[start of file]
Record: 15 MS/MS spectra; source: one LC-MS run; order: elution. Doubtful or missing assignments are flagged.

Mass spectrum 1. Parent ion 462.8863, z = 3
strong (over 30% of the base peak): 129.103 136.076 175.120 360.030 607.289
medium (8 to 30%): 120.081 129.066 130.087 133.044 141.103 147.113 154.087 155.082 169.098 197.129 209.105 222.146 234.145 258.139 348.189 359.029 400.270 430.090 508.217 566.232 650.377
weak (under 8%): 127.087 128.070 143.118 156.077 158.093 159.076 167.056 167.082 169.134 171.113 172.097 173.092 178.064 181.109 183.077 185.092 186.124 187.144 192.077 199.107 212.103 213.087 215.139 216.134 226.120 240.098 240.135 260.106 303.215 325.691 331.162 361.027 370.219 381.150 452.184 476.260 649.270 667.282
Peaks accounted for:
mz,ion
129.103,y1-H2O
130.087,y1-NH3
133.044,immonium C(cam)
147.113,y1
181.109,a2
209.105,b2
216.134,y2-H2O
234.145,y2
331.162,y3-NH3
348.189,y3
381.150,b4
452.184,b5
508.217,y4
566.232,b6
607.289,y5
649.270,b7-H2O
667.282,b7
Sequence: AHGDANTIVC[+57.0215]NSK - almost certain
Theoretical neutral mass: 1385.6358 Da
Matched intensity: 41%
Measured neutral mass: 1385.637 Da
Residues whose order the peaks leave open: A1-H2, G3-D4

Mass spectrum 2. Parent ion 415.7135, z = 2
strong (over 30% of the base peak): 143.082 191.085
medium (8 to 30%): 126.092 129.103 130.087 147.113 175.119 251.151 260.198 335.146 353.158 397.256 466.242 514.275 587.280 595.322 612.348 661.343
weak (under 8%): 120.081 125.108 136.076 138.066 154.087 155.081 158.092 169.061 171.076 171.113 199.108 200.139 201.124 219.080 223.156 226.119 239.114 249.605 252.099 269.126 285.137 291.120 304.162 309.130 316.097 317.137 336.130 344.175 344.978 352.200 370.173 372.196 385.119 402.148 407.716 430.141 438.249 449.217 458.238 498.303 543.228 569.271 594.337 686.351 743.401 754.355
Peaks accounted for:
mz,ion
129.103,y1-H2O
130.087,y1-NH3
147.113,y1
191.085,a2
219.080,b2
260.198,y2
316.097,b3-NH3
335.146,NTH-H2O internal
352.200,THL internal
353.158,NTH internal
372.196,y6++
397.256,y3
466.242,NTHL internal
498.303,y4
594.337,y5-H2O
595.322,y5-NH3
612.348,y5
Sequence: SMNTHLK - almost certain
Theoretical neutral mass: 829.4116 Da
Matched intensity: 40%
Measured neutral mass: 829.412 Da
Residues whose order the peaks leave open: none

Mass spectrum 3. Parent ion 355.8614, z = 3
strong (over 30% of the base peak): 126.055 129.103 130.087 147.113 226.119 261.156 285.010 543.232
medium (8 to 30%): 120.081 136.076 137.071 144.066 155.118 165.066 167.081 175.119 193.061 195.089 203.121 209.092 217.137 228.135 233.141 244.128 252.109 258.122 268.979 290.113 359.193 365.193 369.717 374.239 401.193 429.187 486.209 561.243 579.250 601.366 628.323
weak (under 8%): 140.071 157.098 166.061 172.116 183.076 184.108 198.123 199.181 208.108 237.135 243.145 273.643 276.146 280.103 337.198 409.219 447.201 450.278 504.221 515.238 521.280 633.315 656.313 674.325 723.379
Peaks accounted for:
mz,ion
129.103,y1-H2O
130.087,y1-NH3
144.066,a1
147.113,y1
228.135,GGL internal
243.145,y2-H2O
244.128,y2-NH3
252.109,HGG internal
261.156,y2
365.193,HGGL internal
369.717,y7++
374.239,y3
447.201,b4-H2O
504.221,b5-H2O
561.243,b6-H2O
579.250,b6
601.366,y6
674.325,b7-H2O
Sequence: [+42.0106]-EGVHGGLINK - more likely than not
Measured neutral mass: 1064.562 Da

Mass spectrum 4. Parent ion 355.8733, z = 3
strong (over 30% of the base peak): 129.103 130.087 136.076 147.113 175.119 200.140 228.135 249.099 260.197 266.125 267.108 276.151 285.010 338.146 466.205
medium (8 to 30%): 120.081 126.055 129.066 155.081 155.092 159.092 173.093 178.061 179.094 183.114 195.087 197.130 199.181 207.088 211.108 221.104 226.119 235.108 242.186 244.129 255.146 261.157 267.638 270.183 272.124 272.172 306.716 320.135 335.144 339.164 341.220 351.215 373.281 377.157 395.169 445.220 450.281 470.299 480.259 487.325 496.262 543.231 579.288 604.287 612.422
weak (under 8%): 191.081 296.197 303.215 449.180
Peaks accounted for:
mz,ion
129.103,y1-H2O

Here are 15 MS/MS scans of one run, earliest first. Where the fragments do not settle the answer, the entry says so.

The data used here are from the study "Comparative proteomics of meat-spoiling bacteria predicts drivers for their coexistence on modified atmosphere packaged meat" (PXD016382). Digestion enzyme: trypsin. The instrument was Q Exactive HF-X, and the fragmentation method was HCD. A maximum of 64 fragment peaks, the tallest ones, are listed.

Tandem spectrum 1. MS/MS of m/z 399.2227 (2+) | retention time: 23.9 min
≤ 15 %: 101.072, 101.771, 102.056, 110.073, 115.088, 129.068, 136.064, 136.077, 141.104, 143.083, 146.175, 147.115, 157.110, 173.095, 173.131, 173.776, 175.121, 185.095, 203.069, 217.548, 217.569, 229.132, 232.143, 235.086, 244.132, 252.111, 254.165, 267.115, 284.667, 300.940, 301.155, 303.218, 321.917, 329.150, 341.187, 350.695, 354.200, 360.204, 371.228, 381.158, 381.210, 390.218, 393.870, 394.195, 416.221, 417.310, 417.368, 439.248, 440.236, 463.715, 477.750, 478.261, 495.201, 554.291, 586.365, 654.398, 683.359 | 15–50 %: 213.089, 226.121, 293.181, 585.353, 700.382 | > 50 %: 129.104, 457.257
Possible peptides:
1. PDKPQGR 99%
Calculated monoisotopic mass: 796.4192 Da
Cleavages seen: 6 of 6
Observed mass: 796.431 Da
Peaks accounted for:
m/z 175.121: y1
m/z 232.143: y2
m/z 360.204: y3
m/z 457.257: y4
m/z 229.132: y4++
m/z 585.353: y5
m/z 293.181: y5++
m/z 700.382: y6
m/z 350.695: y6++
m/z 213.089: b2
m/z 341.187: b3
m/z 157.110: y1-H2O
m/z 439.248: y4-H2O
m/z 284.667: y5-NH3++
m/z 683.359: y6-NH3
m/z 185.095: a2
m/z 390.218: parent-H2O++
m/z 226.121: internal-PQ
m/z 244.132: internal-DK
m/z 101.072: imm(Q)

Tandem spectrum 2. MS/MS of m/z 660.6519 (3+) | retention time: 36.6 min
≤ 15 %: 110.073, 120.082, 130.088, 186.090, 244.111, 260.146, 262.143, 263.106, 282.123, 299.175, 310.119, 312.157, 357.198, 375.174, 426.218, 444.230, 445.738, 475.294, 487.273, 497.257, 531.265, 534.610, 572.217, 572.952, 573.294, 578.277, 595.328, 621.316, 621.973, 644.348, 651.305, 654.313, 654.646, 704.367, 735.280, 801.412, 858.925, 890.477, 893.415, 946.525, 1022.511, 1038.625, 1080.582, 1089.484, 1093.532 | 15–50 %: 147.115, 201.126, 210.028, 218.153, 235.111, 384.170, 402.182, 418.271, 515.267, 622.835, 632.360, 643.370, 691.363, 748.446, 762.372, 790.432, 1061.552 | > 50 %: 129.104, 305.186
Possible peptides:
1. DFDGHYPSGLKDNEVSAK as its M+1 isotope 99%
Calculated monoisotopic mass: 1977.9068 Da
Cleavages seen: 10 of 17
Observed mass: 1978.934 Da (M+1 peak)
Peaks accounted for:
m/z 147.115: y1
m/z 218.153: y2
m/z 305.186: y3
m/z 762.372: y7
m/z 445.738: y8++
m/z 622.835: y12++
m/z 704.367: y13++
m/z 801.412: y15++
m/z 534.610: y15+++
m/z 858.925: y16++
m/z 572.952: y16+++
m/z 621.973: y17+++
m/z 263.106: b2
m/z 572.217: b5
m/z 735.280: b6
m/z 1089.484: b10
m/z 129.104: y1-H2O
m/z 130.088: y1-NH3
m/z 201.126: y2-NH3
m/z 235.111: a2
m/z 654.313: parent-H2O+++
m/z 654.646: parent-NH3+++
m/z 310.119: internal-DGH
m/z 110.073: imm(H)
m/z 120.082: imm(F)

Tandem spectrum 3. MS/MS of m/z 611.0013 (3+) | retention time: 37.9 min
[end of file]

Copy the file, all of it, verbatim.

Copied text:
Record: 15 MS/MS spectra; source: one LC-MS run; order: elution. Doubtful or missing assignments are flagged.

Mass spectrum 1. Parent ion 462.8863, z = 3
strong (over 30% of the base peak): 129.103 136.076 175.120 360.030 607.289
medium (8 to 30%): 120.081 129.066 130.087 133.044 141.103 147.113 154.087 155.082 169.098 197.129 209.105 222.146 234.145 258.139 348.189 359.029 400.270 430.090 508.217 566.232 650.377
weak (under 8%): 127.087 128.070 143.118 156.077 158.093 159.076 167.056 167.082 169.134 171.113 172.097 173.092 178.064 181.109 183.077 185.092 186.124 187.144 192.077 199.107 212.103 213.087 215.139 216.134 226.120 240.098 240.135 260.106 303.215 325.691 331.162 361.027 370.219 381.150 452.184 476.260 649.270 667.282
Peaks accounted for:
mz,ion
129.103,y1-H2O
130.087,y1-NH3
133.044,immonium C(cam)
147.113,y1
181.109,a2
209.105,b2
216.134,y2-H2O
234.145,y2
331.162,y3-NH3
348.189,y3
381.150,b4
452.184,b5
508.217,y4
566.232,b6
607.289,y5
649.270,b7-H2O
667.282,b7
Sequence: AHGDANTIVC[+57.0215]NSK - almost certain
Theoretical neutral mass: 1385.6358 Da
Matched intensity: 41%
Measured neutral mass: 1385.637 Da
Residues whose order the peaks leave open: A1-H2, G3-D4

Mass spectrum 2. Parent ion 415.7135, z = 2
strong (over 30% of the base peak): 143.082 191.085
medium (8 to 30%): 126.092 129.103 130.087 147.113 175.119 251.151 260.198 335.146 353.158 397.256 466.242 514.275 587.280 595.322 612.348 661.343
weak (under 8%): 120.081 125.108 136.076 138.066 154.087 155.081 158.092 169.061 171.076 171.113 199.108 200.139 201.124 219.080 223.156 226.119 239.114 249.605 252.099 269.126 285.137 291.120 304.162 309.130 316.097 317.137 336.130 344.175 344.978 352.200 370.173 372.196 385.119 402.148 407.716 430.141 438.249 449.217 458.238 498.303 543.228 569.271 594.337 686.351 743.401 754.355
Peaks accounted for:
mz,ion
129.103,y1-H2O
130.087,y1-NH3
147.113,y1
191.085,a2
219.080,b2
260.198,y2
316.097,b3-NH3
335.146,NTH-H2O internal
352.200,THL internal
353.158,NTH internal
372.196,y6++
397.256,y3
466.242,NTHL internal
498.303,y4
594.337,y5-H2O
595.322,y5-NH3
612.348,y5
Sequence: SMNTHLK - almost certain
Theoretical neutral mass: 829.4116 Da
Matched intensity: 40%
Measured neutral mass: 829.412 Da
Residues whose order the peaks leave open: none

Mass spectrum 3. Parent ion 355.8614, z = 3
strong (over 30% of the base peak): 126.055 129.103 130.087 147.113 226.119 261.156 285.010 543.232
medium (8 to 30%): 120.081 136.076 137.071 144.066 155.118 165.066 167.081 175.119 193.061 195.089 203.121 209.092 217.137 228.135 233.141 244.128 252.109 258.122 268.979 290.113 359.193 365.193 369.717 374.239 401.193 429.187 486.209 561.243 579.250 601.366 628.323
weak (under 8%): 140.071 157.098 166.061 172.116 183.076 184.108 198.123 199.181 208.108 237.135 243.145 273.643 276.146 280.103 337.198 409.219 447.201 450.278 504.221 515.238 521.280 633.315 656.313 674.325 723.379
Peaks accounted for:
mz,ion
129.103,y1-H2O
130.087,y1-NH3
144.066,a1
147.113,y1
228.135,GGL internal
243.145,y2-H2O
244.128,y2-NH3
252.109,HGG internal
261.156,y2
365.193,HGGL internal
369.717,y7++
374.239,y3
447.201,b4-H2O
504.221,b5-H2O
561.243,b6-H2O
579.250,b6
601.366,y6
674.325,b7-H2O
Sequence: [+42.0106]-EGVHGGLINK - more likely than not
Measured neutral mass: 1064.562 Da

Mass spectrum 4. Parent ion 355.8733, z = 3
strong (over 30% of the base peak): 129.103 130.087 136.076 147.113 175.119 200.140 228.135 249.099 260.197 266.125 267.108 276.151 285.010 338.146 466.205
medium (8 to 30%): 120.081 126.055 129.066 155.081 155.092 159.092 173.093 178.061 179.094 183.114 195.087 197.130 199.181 207.088 211.108 221.104 226.119 235.108 242.186 244.129 255.146 261.157 267.638 270.183 272.124 272.172 306.716 320.135 335.144 339.164 341.220 351.215 373.281 377.157 395.169 445.220 450.281 470.299 480.259 487.325 496.262 543.231 579.288 604.287 612.422
weak (under 8%): 191.081 296.197 303.215 449.180
Peaks accounted for:
mz,ion
129.103,y1-H2O

Here are 15 MS/MS scans of one run, earliest first. Where the fragments do not settle the answer, the entry says so.

The data used here are from the study "Comparative proteomics of meat-spoiling bacteria predicts drivers for their coexistence on modified atmosphere packaged meat" (PXD016382). Digestion enzyme: trypsin. The instrument was Q Exactive HF-X, and the fragmentation method was HCD. A maximum of 64 fragment peaks, the tallest ones, are listed.

Tandem spectrum 1. MS/MS of m/z 399.2227 (2+) | retention time: 23.9 min
≤ 15 %: 101.072, 101.771, 102.056, 110.073, 115.088, 129.068, 136.064, 136.077, 141.104, 143.083, 146.175, 147.115, 157.110, 173.095, 173.131, 173.776, 175.121, 185.095, 203.069, 217.548, 217.569, 229.132, 232.143, 235.086, 244.132, 252.111, 254.165, 267.115, 284.667, 300.940, 301.155, 303.218, 321.917, 329.150, 341.187, 350.695, 354.200, 360.204, 371.228, 381.158, 381.210, 390.218, 393.870, 394.195, 416.221, 417.310, 417.368, 439.248, 440.236, 463.715, 477.750, 478.261, 495.201, 554.291, 586.365, 654.398, 683.359 | 15–50 %: 213.089, 226.121, 293.181, 585.353, 700.382 | > 50 %: 129.104, 457.257
Possible peptides:
1. PDKPQGR 99%
Calculated monoisotopic mass: 796.4192 Da
Cleavages seen: 6 of 6
Observed mass: 796.431 Da
Peaks accounted for:
m/z 175.121: y1
m/z 232.143: y2
m/z 360.204: y3
m/z 457.257: y4
m/z 229.132: y4++
m/z 585.353: y5
m/z 293.181: y5++
m/z 700.382: y6
m/z 350.695: y6++
m/z 213.089: b2
m/z 341.187: b3
m/z 157.110: y1-H2O
m/z 439.248: y4-H2O
m/z 284.667: y5-NH3++
m/z 683.359: y6-NH3
m/z 185.095: a2
m/z 390.218: parent-H2O++
m/z 226.121: internal-PQ
m/z 244.132: internal-DK
m/z 101.072: imm(Q)

Tandem spectrum 2. MS/MS of m/z 660.6519 (3+) | retention time: 36.6 min
≤ 15 %: 110.073, 120.082, 130.088, 186.090, 244.111, 260.146, 262.143, 263.106, 282.123, 299.175, 310.119, 312.157, 357.198, 375.174, 426.218, 444.230, 445.738, 475.294, 487.273, 497.257, 531.265, 534.610, 572.217, 572.952, 573.294, 578.277, 595.328, 621.316, 621.973, 644.348, 651.305, 654.313, 654.646, 704.367, 735.280, 801.412, 858.925, 890.477, 893.415, 946.525, 1022.511, 1038.625, 1080.582, 1089.484, 1093.532 | 15–50 %: 147.115, 201.126, 210.028, 218.153, 235.111, 384.170, 402.182, 418.271, 515.267, 622.835, 632.360, 643.370, 691.363, 748.446, 762.372, 790.432, 1061.552 | > 50 %: 129.104, 305.186
Possible peptides:
1. DFDGHYPSGLKDNEVSAK as its M+1 isotope 99%
Calculated monoisotopic mass: 1977.9068 Da
Cleavages seen: 10 of 17
Observed mass: 1978.934 Da (M+1 peak)
Peaks accounted for:
m/z 147.115: y1
m/z 218.153: y2
m/z 305.186: y3
m/z 762.372: y7
m/z 445.738: y8++
m/z 622.835: y12++
m/z 704.367: y13++
m/z 801.412: y15++
m/z 534.610: y15+++
m/z 858.925: y16++
m/z 572.952: y16+++
m/z 621.973: y17+++
m/z 263.106: b2
m/z 572.217: b5
m/z 735.280: b6
m/z 1089.484: b10
m/z 129.104: y1-H2O
m/z 130.088: y1-NH3
m/z 201.126: y2-NH3
m/z 235.111: a2
m/z 654.313: parent-H2O+++
m/z 654.646: parent-NH3+++
m/z 310.119: internal-DGH
m/z 110.073: imm(H)
m/z 120.082: imm(F)

Tandem spectrum 3. MS/MS of m/z 611.0013 (3+) | retention time: 37.9 min